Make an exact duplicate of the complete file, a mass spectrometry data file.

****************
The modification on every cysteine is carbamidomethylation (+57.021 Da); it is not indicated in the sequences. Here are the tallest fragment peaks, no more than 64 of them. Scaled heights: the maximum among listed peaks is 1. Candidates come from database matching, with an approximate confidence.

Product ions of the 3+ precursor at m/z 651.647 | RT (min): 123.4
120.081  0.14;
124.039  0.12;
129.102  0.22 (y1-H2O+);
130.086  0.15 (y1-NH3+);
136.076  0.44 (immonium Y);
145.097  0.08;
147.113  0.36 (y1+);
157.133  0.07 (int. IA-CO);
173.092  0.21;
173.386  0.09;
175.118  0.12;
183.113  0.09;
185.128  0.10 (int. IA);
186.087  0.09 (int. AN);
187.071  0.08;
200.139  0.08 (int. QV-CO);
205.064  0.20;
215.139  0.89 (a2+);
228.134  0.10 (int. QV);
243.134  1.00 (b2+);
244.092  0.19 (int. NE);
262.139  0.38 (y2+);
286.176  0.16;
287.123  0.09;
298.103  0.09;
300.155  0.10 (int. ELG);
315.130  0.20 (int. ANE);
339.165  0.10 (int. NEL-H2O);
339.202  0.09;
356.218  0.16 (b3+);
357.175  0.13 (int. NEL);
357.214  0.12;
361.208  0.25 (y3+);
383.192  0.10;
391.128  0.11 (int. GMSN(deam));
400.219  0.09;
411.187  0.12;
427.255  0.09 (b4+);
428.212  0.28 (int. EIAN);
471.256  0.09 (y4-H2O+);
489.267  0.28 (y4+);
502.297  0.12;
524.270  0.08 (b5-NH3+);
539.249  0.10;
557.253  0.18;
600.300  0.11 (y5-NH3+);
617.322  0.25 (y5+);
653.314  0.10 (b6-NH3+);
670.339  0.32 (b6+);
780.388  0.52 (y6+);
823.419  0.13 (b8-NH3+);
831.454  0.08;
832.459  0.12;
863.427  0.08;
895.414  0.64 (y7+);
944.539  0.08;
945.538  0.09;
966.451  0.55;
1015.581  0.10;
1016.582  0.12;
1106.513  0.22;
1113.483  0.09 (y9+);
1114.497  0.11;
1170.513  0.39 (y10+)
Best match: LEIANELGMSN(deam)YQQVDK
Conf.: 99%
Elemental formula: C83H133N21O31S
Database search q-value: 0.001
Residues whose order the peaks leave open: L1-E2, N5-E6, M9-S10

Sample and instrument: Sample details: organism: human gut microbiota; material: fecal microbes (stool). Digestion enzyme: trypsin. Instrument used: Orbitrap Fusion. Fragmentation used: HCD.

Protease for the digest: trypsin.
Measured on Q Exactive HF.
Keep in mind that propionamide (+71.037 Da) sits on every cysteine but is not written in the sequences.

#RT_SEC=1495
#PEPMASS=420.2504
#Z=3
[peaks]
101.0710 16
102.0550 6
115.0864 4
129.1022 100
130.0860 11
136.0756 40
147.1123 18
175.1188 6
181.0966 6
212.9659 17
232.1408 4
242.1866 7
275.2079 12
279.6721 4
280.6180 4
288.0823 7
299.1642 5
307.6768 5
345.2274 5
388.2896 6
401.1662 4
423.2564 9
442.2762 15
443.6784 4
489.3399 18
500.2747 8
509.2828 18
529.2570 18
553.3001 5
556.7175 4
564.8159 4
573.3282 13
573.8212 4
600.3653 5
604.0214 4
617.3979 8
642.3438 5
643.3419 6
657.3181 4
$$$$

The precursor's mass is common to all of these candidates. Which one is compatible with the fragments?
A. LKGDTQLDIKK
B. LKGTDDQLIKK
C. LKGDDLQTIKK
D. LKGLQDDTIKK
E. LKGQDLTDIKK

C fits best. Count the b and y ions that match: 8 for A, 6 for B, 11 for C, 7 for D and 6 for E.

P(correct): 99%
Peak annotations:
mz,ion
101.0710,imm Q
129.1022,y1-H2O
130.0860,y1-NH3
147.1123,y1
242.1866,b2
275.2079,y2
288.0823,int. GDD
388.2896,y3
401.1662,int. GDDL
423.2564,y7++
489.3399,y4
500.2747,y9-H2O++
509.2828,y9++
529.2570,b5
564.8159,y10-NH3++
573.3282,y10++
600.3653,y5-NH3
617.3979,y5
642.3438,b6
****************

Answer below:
The modification on every cysteine is carbamidomethylation (+57.021 Da); it is not indicated in the sequences. Here are the tallest fragment peaks, no more than 64 of them. Scaled heights: the maximum among listed peaks is 1. Candidates come from database matching, with an approximate confidence.

Product ions of the 3+ precursor at m/z 651.647 | RT (min): 123.4
120.081  0.14;
124.039  0.12;
129.102  0.22 (y1-H2O+);
130.086  0.15 (y1-NH3+);
136.076  0.44 (immonium Y);
145.097  0.08;
147.113  0.36 (y1+);
157.133  0.07 (int. IA-CO);
173.092  0.21;
173.386  0.09;
175.118  0.12;
183.113  0.09;
185.128  0.10 (int. IA);
186.087  0.09 (int. AN);
187.071  0.08;
200.139  0.08 (int. QV-CO);
205.064  0.20;
215.139  0.89 (a2+);
228.134  0.10 (int. QV);
243.134  1.00 (b2+);
244.092  0.19 (int. NE);
262.139  0.38 (y2+);
286.176  0.16;
287.123  0.09;
298.103  0.09;
300.155  0.10 (int. ELG);
315.130  0.20 (int. ANE);
339.165  0.10 (int. NEL-H2O);
339.202  0.09;
356.218  0.16 (b3+);
357.175  0.13 (int. NEL);
357.214  0.12;
361.208  0.25 (y3+);
383.192  0.10;
391.128  0.11 (int. GMSN(deam));
400.219  0.09;
411.187  0.12;
427.255  0.09 (b4+);
428.212  0.28 (int. EIAN);
471.256  0.09 (y4-H2O+);
489.267  0.28 (y4+);
502.297  0.12;
524.270  0.08 (b5-NH3+);
539.249  0.10;
557.253  0.18;
600.300  0.11 (y5-NH3+);
617.322  0.25 (y5+);
653.314  0.10 (b6-NH3+);
670.339  0.32 (b6+);
780.388  0.52 (y6+);
823.419  0.13 (b8-NH3+);
831.454  0.08;
832.459  0.12;
863.427  0.08;
895.414  0.64 (y7+);
944.539  0.08;
945.538  0.09;
966.451  0.55;
1015.581  0.10;
1016.582  0.12;
1106.513  0.22;
1113.483  0.09 (y9+);
1114.497  0.11;
1170.513  0.39 (y10+)
Best match: LEIANELGMSN(deam)YQQVDK
Conf.: 99%
Elemental formula: C83H133N21O31S
Database search q-value: 0.001
Residues whose order the peaks leave open: L1-E2, N5-E6, M9-S10

Sample and instrument: Sample details: organism: human gut microbiota; material: fecal microbes (stool). Digestion enzyme: trypsin. Instrument used: Orbitrap Fusion. Fragmentation used: HCD.

Protease for the digest: trypsin.
Measured on Q Exactive HF.
Keep in mind that propionamide (+71.037 Da) sits on every cysteine but is not written in the sequences.

#RT_SEC=1495
#PEPMASS=420.2504
#Z=3
[peaks]
101.0710 16
102.0550 6
115.0864 4
129.1022 100
130.0860 11
136.0756 40
147.1123 18
175.1188 6
181.0966 6
212.9659 17
232.1408 4
242.1866 7
275.2079 12
279.6721 4
280.6180 4
288.0823 7
299.1642 5
307.6768 5
345.2274 5
388.2896 6
401.1662 4
423.2564 9
442.2762 15
443.6784 4
489.3399 18
500.2747 8
509.2828 18
529.2570 18
553.3001 5
556.7175 4
564.8159 4
573.3282 13
573.8212 4
600.3653 5
604.0214 4
617.3979 8
642.3438 5
643.3419 6
657.3181 4
$$$$

The precursor's mass is common to all of these candidates. Which one is compatible with the fragments?
A. LKGDTQLDIKK
B. LKGTDDQLIKK
C. LKGDDLQTIKK
D. LKGLQDDTIKK
E. LKGQDLTDIKK

C fits best. Count the b and y ions that match: 8 for A, 6 for B, 11 for C, 7 for D and 6 for E.

P(correct): 99%
Peak annotations:
mz,ion
101.0710,imm Q
129.1022,y1-H2O
130.0860,y1-NH3
147.1123,y1
242.1866,b2
275.2079,y2
288.0823,int. GDD
388.2896,y3
401.1662,int. GDDL
423.2564,y7++
489.3399,y4
500.2747,y9-H2O++
509.2828,y9++
529.2570,b5
564.8159,y10-NH3++
573.3282,y10++
600.3653,y5-NH3
617.3979,y5
642.3438,b6